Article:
It was lovely at Wolf Trap last night. As if to celebrate the park's 10th birthday, the temperature was moderate, the humidity low. There was a mist around the moon and nearly 5,000 people on the grass and in the shed to appreciate Beethoven and Brahms.

Rafael Fruhbeck de Burgos conducted the National Symphony with Andre Watts as soloist. The orchestra was in excellent form, strengthened by the presence of its incoming new first oboe, Rudolph Vrbsky. If the Egmont Overture at the beginning of the evening was somewhat bland for a while, lacking the tension and dramatic thrust of its story, there was nothing missing to make the E Flat Concerto of Beethoven a memorable affair.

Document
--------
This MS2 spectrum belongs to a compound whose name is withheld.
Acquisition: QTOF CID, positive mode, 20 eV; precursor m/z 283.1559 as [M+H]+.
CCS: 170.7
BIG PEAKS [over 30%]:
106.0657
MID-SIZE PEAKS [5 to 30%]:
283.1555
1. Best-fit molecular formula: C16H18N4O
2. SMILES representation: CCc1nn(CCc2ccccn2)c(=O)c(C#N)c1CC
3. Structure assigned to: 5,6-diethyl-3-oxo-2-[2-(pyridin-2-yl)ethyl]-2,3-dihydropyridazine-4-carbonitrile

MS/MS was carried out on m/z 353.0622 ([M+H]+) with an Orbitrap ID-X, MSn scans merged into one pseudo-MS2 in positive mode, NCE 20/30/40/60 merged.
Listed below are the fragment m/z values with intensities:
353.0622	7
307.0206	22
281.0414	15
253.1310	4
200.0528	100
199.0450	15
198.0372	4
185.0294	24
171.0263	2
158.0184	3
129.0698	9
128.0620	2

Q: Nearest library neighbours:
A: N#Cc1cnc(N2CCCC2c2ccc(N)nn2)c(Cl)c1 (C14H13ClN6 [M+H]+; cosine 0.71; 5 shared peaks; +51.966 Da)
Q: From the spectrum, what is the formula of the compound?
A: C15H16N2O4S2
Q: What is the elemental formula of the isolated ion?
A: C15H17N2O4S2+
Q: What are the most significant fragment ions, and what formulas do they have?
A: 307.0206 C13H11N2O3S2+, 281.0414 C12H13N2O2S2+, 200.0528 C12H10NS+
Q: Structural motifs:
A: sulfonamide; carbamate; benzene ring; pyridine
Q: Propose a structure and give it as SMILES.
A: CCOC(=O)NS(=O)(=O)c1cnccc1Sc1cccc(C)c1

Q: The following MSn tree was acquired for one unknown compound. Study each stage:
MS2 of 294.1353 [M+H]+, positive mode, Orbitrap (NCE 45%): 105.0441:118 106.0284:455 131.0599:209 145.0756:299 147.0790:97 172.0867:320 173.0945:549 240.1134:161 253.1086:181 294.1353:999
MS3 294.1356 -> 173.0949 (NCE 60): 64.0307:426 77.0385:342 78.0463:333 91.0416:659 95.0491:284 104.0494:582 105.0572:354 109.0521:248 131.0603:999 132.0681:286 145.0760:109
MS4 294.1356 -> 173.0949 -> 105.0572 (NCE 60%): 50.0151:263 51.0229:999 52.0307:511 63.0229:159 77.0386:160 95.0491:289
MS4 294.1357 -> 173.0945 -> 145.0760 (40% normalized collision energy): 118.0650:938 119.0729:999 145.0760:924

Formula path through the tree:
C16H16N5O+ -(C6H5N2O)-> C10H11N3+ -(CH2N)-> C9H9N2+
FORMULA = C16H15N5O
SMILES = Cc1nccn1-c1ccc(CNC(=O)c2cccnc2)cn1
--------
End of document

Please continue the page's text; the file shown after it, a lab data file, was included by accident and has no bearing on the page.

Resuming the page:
Watts combined unusual grace where it was appropriate with the kind of basic rhythmic pulse that gives the music the essential vitality. There was as much splendor in his shading of scales as in the drama with which he placed each note of the arpeggios that are so crucial a part of the concerto. Fruhbeck provided sensitive balance and flawless precision from the orchestra.

The Fourth Symphony of Brahms can take on varying lights, depending upon the mood of its conductor. It can be stern or melting, aggressive or yielding. Last night -- was it the mildness in the air? -- the music came out like a succession of songs, one golden melody following another. There was power where it belonged and appropriate intensity. But it was mellow. And lovely.